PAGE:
Stargazing • May 2020

by Roger Davies



T his May is a month for early risers.

In the early morning — 4.30am! — on Tuesday May 12th those with a good SSE horizon will see a conjunction of Jupiter and the Moon at an elevation of just 16°.

The Moon will be 2.25 degrees south of the giant planet — that's a separation of just over four Moon diameters. Conjunctions are juxtapositions of the Moon and planets as they move through the heavens on their monthly and yearly cycles. They have no particular meaning for astronomers but they can be spectacular sights. Perhaps some of you saw the waxing crescent Moon and Venus close together just after sunset in the western sky on April 26th?

By the way — if you have not yet spotted Venus in the western sky after sunset yet don't miss it — June will be too late!

If you are up early you might see meteors from the Eta Aquarid shower that peaks this month. We expect a maximum rate of about a dozen meteors in the two hours before dawn (that's 2.45am to 4.45am) on 5th and 6th May (although these rates are notoriously hard to predict). Unfortunately this will not be a particularly good occasion to see the Aquarids as the Moon is close to full. The name Aquarids refers to direction in the sky from which the meteors appear — in the constellation of Aquarius. The meteors themselves are small fragments of debris from the tail of comet Halley that the Earth passes through twice per year in May & in October when we see the Orionids.

On June 4th Mercury (a tough planet to spot) will be at its greatest angular separation from the Sun (23.6°) and so you'll have your best chance to see it in the western sky just after sunset. From these latitudes the few days around the end of May (26th May - 4th June) are the best time to view Mercury since it will be at its highest point above the horizon - 16° - in the evening sky at sunset (~9.00pm).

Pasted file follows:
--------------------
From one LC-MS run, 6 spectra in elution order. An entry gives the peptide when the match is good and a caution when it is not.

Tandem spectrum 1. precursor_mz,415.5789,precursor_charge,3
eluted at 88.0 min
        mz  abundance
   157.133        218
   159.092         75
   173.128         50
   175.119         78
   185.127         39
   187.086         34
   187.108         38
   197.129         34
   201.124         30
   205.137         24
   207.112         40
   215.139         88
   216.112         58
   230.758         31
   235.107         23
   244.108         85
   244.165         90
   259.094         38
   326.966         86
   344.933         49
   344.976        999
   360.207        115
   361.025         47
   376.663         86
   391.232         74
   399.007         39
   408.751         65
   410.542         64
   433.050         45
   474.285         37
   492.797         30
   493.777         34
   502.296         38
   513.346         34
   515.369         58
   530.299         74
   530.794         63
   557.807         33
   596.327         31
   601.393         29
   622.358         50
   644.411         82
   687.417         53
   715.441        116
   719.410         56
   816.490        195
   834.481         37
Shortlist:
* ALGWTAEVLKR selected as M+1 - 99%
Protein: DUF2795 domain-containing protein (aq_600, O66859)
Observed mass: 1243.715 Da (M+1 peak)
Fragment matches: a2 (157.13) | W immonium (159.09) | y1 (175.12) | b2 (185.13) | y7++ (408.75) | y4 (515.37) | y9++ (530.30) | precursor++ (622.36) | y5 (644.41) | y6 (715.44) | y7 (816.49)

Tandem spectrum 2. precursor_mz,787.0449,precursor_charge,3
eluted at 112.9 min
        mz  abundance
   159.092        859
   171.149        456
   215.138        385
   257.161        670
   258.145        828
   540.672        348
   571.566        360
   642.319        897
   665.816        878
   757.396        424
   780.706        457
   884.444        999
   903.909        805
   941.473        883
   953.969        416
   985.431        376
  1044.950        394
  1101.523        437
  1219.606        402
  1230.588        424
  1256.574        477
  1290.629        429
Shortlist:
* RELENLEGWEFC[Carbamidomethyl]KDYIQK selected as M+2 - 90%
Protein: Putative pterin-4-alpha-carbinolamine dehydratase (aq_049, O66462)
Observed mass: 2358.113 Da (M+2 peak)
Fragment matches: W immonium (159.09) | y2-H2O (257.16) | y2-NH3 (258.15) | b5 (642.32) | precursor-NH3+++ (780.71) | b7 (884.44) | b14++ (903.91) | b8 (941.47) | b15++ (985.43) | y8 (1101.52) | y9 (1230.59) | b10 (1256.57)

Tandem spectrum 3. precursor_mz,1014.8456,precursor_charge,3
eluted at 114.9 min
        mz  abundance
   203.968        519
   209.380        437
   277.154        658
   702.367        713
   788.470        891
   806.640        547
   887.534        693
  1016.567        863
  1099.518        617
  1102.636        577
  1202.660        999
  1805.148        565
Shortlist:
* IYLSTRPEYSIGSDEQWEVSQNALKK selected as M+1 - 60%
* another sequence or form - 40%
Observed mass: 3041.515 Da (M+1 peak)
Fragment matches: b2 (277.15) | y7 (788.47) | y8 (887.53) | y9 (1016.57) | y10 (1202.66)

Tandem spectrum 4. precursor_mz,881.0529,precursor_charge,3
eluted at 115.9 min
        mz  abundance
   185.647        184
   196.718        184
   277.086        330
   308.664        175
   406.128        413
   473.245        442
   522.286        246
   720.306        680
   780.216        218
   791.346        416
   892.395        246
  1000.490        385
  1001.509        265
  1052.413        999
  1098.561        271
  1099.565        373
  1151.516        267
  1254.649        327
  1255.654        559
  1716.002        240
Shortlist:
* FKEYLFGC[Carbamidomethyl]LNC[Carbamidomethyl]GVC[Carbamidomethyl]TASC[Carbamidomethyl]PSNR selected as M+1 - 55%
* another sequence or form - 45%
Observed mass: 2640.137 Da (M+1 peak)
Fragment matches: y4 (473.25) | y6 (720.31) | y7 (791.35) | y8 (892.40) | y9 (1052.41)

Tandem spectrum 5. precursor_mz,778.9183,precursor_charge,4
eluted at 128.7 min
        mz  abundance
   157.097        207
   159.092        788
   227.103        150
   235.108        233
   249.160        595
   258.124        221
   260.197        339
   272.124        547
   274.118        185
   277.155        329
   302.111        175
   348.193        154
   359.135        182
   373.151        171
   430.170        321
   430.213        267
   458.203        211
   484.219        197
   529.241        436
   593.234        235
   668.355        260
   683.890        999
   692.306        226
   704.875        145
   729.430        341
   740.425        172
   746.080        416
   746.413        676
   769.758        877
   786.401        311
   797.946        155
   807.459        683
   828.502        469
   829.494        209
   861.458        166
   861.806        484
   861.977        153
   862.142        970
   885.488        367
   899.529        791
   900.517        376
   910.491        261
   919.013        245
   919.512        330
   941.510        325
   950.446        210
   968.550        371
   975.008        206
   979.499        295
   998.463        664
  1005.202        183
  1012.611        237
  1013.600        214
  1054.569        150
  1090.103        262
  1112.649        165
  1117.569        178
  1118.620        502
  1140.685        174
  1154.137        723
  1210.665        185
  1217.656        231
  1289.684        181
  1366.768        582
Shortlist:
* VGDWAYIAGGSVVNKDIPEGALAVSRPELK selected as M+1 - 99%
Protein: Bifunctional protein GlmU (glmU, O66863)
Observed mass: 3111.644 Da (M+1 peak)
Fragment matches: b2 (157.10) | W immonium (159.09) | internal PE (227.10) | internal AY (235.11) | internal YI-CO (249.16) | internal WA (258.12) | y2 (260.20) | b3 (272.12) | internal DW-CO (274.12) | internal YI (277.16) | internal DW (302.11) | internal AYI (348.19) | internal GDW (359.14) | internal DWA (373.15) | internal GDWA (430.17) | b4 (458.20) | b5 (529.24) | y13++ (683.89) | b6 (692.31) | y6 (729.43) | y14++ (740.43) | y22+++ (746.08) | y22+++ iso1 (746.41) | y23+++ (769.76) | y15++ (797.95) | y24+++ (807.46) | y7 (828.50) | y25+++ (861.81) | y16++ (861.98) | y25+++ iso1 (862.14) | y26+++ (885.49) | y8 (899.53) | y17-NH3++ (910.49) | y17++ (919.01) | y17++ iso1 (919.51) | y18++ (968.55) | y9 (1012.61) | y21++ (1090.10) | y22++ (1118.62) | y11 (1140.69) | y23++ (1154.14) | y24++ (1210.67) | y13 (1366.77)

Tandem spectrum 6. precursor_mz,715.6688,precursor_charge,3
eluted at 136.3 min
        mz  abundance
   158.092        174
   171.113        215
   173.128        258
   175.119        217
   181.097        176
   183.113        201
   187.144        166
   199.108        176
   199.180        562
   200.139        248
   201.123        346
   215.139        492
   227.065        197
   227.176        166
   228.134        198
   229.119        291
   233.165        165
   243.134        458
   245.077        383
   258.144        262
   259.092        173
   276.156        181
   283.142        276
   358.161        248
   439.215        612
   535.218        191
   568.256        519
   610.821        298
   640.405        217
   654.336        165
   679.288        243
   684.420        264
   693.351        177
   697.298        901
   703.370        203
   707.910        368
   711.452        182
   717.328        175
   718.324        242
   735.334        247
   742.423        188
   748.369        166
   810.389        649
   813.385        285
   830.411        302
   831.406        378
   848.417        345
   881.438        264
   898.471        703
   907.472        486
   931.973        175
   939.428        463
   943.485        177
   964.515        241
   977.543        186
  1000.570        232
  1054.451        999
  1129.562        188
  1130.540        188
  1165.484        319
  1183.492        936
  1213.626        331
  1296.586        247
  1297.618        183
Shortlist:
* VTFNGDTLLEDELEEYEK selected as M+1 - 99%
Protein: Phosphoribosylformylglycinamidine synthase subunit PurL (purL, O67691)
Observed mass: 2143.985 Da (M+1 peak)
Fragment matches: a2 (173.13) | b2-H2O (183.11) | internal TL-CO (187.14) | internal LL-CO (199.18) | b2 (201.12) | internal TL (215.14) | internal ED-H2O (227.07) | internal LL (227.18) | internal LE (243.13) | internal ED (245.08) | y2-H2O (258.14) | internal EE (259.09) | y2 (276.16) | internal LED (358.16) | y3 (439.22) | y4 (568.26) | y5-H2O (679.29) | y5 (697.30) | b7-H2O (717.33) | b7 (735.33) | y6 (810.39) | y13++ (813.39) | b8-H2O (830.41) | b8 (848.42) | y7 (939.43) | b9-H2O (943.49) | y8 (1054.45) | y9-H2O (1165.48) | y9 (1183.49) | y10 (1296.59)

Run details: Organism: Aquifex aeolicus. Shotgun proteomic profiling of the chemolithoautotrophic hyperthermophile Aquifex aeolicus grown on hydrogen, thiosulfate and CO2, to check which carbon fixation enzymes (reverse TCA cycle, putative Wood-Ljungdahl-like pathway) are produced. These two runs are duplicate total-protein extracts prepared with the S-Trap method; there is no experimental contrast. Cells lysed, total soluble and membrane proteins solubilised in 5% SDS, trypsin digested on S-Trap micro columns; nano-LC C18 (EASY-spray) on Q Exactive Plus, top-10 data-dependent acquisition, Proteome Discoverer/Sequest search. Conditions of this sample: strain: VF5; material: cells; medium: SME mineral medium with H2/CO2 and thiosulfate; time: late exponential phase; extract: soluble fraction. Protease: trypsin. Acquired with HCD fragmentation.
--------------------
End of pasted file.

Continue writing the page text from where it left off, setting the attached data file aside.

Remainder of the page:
Help with locating these events can be found using the interactive sky map at: https://in-the-sky.org/skymap2.php

Something we will not see this month is Comet Atlas. Discovered on December 28th 2019 it reaches its closest approach to Earth on May 23rd when it will be 72 million miles (116 million kilometres) from Earth. Excitement that this Sun grazing comet might be a spectacular naked eye object was dampened when it started to break up in April as it approached the Sun. It will not be visible to the naked eye.

I can't close this month's diary without mentioning the 30th anniversary of the launch of the Hubble Space Telescope which lifted off from the Kennedy Space Centre in Florida on 24th April 1990. To celebrate, NASA have released a new picture [NASA Original displayed in part at the head of this article] of two nebulae in the Large Magellanic Cloud — a satellite of the Milky Way 163,000 light years away. The red nebula is the result of the birth of a cluster of stars 10-20 times as massive as the Sun. The blue nebula is the result of the birth of single star more than 20 times as massive as the Sun that has blown off its outer envelope. We learn much about how stars form from these images but equally they illustrate what a spectacularly beautiful place the Universe is.

Happy stargazing!

SEE ALSO by Roger Davies:
Stargazing • September 2020
Comet Neowise • July 2020
Stargazing • July & August 2020
Stargazing • June 2020
Stargazing • May 2020
Stargazing • April 2020

Roger Davies is a resident of the village of Kidlington, Oxfordshire.

Roger is the Philip Wetton Professor of Astrophysics and Director of the Hintze Centre for Astrophysical Surveys at the Department of Physics, University of Oxford,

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